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A Lonely Place to Die (2011)

Rating: 7/10

Running Time: 99 minutes

UK Certificate: 15

The Scottish Highlands prove a beautiful place to picked off by snipers as they form the setting for A Lonely Place to Die- an impressive British thriller by Julian Gilbey who has finally made a decent film at the fourth attempt.

Here we have a group of five mountaineering friends – including Alison (George), the strongest climber and leader of the group and Alex (Sweeney), the tit of the group – who go on a climbing holiday in the Scottish Highlands. Their fun (when they’re not being mean to each other) is cut short when they find a young Serbian girl locked in an underground pit in the middle of nowhere. They rescue her but soon embark on a perilous game of cat and mouse with the kidnappers and also a group of mercenaries sent by the girl’s father to get her back.

The real star of A Lonely Place to Die is the cinematography as we see many breathtaking shots of the mountain scenery which are not disjointedly shown apart from the visitors but rather incorporated into scenes with them. The shots are not haphazardly taken but instead a real skill is shown in producing many scenes with vibrant colours and sharp focus. However, amongst many new faces are a few well-known actors and actresses like Melissa George, who is excellent as the strong lead and she creates someone who is really easy to care about. Also, the Czech actor Karel Roden once again pops up as a generic Eastern European baddie to add to his growing list of appearances in English language films (including the Hellboys and The Bourne Supremacy) and Stephen McCole does no harm in his latest attempt to forge his career in the movies after 2008’s impressive but untraceable Crying with Laughter.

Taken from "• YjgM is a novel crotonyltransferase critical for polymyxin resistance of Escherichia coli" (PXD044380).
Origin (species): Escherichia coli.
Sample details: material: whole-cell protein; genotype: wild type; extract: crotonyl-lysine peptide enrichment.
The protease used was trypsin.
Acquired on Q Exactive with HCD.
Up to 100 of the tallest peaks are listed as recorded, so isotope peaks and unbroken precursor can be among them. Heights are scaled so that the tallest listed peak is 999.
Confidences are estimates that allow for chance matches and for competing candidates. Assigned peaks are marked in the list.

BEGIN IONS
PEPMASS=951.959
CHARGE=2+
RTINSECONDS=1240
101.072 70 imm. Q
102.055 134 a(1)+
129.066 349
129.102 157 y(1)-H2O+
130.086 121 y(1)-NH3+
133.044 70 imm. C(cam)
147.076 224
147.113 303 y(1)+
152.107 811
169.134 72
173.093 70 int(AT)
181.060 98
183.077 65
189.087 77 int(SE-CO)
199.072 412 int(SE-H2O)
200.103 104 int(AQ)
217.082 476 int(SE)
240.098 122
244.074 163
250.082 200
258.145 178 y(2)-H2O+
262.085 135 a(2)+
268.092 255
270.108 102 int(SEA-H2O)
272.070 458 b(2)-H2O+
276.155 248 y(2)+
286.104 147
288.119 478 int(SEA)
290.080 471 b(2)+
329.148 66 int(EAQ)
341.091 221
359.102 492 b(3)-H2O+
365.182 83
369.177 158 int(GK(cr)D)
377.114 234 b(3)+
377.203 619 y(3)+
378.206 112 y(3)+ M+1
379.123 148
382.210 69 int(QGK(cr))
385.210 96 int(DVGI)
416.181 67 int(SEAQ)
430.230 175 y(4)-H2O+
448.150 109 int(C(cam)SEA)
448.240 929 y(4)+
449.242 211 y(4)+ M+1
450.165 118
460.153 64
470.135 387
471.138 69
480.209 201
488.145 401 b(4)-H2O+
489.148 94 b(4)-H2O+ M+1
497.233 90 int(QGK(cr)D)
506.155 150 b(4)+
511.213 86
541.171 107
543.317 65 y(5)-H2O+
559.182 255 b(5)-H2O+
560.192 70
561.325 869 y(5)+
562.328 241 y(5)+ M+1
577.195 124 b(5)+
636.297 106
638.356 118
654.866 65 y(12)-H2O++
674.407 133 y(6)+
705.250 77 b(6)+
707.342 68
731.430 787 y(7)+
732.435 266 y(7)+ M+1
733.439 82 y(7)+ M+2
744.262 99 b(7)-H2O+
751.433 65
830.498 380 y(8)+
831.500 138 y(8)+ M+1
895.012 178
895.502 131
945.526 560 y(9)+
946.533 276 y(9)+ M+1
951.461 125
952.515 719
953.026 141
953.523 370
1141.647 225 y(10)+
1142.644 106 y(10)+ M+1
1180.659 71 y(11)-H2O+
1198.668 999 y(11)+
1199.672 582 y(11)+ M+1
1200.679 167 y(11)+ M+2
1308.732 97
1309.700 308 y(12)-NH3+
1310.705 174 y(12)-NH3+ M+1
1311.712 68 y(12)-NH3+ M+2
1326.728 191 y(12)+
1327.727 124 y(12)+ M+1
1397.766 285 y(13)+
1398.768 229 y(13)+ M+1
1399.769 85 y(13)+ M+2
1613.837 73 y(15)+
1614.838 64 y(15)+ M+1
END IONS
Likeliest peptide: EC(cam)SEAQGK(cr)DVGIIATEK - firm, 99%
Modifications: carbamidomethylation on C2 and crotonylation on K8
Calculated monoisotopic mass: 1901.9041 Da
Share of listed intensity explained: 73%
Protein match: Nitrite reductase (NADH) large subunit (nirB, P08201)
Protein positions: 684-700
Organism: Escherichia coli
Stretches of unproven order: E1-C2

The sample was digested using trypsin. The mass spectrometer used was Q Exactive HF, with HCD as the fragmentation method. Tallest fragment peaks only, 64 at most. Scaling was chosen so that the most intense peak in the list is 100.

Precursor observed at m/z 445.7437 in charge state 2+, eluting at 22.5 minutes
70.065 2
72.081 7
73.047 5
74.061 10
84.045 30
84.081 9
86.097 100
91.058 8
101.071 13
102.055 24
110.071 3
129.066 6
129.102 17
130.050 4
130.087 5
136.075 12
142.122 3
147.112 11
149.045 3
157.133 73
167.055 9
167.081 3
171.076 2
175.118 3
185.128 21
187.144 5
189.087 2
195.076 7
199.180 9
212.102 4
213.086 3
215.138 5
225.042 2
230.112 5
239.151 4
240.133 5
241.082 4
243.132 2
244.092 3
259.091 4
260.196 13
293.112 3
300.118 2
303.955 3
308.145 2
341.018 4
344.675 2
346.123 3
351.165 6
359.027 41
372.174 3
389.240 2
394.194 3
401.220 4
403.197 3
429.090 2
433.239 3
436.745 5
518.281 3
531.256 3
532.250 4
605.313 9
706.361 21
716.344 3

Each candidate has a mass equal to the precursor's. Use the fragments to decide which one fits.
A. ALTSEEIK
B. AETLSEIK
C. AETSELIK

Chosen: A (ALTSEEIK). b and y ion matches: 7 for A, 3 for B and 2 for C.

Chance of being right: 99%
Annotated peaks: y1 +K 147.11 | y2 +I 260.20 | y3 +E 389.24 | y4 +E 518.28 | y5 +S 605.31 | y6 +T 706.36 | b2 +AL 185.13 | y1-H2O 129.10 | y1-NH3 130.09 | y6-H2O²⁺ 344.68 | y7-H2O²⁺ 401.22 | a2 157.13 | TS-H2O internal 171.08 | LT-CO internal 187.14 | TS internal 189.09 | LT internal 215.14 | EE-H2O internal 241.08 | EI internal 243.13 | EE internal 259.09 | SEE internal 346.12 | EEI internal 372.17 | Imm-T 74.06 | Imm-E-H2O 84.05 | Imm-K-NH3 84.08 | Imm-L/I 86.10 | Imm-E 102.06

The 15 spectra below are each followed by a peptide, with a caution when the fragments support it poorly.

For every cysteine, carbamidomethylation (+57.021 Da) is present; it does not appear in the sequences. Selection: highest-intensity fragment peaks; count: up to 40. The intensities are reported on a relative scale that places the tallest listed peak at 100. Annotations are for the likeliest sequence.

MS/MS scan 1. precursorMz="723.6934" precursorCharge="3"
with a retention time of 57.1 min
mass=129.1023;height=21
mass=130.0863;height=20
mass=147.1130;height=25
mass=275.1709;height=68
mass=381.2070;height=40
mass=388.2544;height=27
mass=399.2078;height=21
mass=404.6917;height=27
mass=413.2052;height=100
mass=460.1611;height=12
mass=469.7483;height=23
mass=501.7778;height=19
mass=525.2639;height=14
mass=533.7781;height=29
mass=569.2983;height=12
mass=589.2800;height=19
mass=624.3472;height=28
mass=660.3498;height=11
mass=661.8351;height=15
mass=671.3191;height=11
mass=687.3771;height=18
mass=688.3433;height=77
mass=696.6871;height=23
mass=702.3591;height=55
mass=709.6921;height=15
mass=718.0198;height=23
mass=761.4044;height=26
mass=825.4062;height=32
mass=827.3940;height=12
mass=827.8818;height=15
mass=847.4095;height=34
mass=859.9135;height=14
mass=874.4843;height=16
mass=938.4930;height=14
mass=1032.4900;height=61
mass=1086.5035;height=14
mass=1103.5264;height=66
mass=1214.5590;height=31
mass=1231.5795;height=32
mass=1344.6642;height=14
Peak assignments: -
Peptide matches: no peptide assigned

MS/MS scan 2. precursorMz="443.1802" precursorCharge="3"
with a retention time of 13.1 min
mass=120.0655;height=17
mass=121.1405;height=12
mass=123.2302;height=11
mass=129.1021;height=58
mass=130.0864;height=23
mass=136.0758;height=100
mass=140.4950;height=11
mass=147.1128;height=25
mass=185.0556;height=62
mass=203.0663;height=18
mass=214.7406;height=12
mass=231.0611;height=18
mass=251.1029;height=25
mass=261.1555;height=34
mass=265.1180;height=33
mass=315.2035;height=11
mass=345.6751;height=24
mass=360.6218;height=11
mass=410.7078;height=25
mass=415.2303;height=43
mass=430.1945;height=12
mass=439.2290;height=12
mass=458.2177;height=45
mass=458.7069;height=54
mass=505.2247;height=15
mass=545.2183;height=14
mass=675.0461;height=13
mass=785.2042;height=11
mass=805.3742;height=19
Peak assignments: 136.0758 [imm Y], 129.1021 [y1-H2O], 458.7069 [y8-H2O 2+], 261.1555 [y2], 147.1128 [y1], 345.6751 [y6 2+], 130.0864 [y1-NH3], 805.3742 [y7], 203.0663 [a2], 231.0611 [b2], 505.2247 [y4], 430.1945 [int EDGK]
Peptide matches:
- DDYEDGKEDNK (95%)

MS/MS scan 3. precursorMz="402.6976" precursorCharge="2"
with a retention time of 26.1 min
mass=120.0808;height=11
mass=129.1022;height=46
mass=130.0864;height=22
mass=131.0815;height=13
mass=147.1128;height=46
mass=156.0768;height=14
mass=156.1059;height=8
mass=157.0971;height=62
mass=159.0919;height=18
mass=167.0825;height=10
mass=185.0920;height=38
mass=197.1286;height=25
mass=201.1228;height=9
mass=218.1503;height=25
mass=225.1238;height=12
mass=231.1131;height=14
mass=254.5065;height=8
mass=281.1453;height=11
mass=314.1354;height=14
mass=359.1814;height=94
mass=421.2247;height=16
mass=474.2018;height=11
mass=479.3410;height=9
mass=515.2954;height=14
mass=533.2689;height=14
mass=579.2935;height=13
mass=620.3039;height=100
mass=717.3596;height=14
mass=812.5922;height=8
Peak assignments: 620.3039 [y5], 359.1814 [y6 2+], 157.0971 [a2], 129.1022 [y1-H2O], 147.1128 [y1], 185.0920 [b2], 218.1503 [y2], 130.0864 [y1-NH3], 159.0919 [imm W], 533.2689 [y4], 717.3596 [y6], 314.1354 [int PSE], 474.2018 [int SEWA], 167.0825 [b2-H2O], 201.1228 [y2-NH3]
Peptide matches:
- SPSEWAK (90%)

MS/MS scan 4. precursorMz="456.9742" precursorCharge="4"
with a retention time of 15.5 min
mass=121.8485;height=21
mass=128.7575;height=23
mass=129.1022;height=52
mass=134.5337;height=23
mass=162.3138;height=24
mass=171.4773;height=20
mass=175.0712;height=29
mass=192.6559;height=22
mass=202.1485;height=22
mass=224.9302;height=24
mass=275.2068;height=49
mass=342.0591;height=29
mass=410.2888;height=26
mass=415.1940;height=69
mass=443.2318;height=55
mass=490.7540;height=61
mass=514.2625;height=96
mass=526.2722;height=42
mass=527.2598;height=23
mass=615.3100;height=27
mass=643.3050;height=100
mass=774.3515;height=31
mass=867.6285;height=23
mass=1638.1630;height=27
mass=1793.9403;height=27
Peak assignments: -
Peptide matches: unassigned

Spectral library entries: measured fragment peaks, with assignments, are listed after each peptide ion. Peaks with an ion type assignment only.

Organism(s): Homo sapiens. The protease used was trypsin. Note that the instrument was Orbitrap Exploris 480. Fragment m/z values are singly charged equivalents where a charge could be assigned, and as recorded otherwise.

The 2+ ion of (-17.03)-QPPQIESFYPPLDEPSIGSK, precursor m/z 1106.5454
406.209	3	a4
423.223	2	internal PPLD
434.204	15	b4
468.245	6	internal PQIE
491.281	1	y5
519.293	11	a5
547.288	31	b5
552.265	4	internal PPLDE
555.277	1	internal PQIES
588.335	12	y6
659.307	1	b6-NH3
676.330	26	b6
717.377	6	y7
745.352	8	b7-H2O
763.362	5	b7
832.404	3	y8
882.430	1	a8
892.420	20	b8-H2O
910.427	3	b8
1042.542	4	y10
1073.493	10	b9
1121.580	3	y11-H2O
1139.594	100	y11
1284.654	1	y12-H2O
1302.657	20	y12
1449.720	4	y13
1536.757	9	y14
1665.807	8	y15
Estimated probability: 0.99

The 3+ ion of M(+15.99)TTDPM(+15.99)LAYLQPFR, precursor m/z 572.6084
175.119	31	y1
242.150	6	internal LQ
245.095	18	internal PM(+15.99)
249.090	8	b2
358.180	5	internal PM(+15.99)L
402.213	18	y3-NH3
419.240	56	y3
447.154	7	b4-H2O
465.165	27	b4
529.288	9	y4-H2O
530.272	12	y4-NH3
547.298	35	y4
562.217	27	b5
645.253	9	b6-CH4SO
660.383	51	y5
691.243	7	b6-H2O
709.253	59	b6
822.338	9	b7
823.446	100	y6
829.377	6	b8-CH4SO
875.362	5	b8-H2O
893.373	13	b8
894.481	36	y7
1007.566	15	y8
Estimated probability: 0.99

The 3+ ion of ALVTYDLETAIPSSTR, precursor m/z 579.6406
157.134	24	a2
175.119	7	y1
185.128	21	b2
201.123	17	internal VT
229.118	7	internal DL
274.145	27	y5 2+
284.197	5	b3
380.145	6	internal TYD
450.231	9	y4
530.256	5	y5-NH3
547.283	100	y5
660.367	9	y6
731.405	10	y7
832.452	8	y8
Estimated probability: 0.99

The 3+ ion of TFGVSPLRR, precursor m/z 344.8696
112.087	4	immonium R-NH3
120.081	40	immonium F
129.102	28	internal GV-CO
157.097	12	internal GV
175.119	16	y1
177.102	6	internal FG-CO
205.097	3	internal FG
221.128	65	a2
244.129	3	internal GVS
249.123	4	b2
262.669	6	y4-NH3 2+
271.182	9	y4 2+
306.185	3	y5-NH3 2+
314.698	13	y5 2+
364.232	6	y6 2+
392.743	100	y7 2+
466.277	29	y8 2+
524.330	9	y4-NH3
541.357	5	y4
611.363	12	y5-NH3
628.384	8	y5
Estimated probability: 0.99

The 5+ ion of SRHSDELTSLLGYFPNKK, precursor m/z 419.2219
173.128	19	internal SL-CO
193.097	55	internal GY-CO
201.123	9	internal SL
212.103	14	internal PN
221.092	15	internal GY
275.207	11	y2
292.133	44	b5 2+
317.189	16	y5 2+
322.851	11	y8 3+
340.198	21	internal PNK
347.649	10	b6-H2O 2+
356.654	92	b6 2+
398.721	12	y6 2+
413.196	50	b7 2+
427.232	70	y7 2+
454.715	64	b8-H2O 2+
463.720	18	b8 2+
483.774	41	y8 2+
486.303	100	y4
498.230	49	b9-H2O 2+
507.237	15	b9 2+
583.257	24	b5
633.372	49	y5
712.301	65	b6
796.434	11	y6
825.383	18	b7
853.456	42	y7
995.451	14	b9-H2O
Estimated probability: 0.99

The characters are a little one-dimensional as very little time is spent in setting the scene – the girl is discovered after only a few brief scenes. This way of doing it does come as a nice change though as it allows the momentum to gather quickly and the story to progress alongside the action. Horror rarely makes the preamble believeable or that interesting anyway.

It's Got: An exciting triple stranded story, a strong lead performance from George, beautiful cinematography

It Needs: More characterisation. Just a little.


If beautiful scenery and excellent marksmanship are your thing then you will love this impressive British mountaineering thriller.